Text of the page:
The plot is swiftly recounted. The lady of the house Ruby Ranevsky (Linda Alper) come back home after five year in Paris, where she has apparently attempted to forget the death of her young son and fallen in love with a scoundrel. The estate is in deep trouble, despite the best efforts of her adopted daughter and estate manager Varya (Val Landrum). The businessman Lopakhin (Tim Blough), who grew up a serf on the estate, hovers nearby with a plan to save the estate at the expense of its famous cherry orchard, but he can't get anyone to listen -- or if they hear, they aren't acting on his advice.
Time goes by. The hangers-on at the estate grow restless with their own problems and obsessions. The auction of the estate grows nearer and is finally completed; the surprise buyer is... Lopakhin himself. And the household goes its separate ways, leaving Lopakhin with his head in his hands and the sound of the axes attacking the orchard in his ears.
The three keys to the play, from where I sat, were Linda Alper as Ruby, Michael Mendelson as her wearier-than-thou brother Leo and Blough's Lopakhin. Ruby acts on her emotions and she is a very emotional person. Alper gives her the necessary quicksilver changes of emotional state (think spring weather in Portland) but modulates that with authentic warmth of character. We get a hint of the cost of this all on her, but we don't bog down in it. Alper's pitch-perfect reading allows Mendelson to explore the broader aspects of Leo's snobbery -- he always has Alper as a home base. Blough occasionally gets a little too vocal for my taste -- he's shouting to be heard amid the chaos of the household, I understand, but maybe he could make his impatience physical rather than vocal? I don't know. But that said, he makes Lopakhin's contradictory impulses clear, and he emerges far more sympathetically than is often the case.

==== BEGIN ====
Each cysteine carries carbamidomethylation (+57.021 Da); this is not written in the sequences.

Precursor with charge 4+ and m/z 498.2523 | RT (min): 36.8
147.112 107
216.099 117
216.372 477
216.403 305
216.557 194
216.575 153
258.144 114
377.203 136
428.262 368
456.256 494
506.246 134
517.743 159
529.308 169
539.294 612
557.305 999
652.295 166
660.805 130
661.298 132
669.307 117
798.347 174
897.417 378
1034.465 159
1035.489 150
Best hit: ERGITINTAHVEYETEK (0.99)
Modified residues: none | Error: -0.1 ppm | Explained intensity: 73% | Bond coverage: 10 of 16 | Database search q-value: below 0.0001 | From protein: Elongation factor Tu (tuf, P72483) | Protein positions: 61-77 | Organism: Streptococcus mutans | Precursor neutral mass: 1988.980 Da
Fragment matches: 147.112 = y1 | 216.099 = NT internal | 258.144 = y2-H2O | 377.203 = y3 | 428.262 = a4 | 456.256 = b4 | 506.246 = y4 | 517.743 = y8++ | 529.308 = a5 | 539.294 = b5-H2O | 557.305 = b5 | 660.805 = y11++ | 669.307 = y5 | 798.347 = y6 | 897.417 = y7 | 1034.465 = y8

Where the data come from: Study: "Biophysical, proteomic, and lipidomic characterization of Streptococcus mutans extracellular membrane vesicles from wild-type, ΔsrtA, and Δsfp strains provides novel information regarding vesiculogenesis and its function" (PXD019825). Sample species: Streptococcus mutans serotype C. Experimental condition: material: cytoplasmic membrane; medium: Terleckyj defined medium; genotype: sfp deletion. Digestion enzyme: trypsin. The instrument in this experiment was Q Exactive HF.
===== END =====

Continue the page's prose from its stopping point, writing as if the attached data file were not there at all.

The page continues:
|Vana O'Brien, Amy Newman and Linda Alper in The Cherry Orchard|
But we're far less certain about the estate's staff -- the aged Firs (Tobias Andersen, whose ear for Leo is exactly right), the maid Dunyasha (Victoria Blake) with a crush on the valet Yasha (Colton Ruscheinsky) that isn't returned, the wild Charlotta and the bumbling Yepidikoff (Andy Lee-Hillstrom) with his squeaky boot. We fear his love for Dunyasha will never be returned, though we suspect a cobbler might help.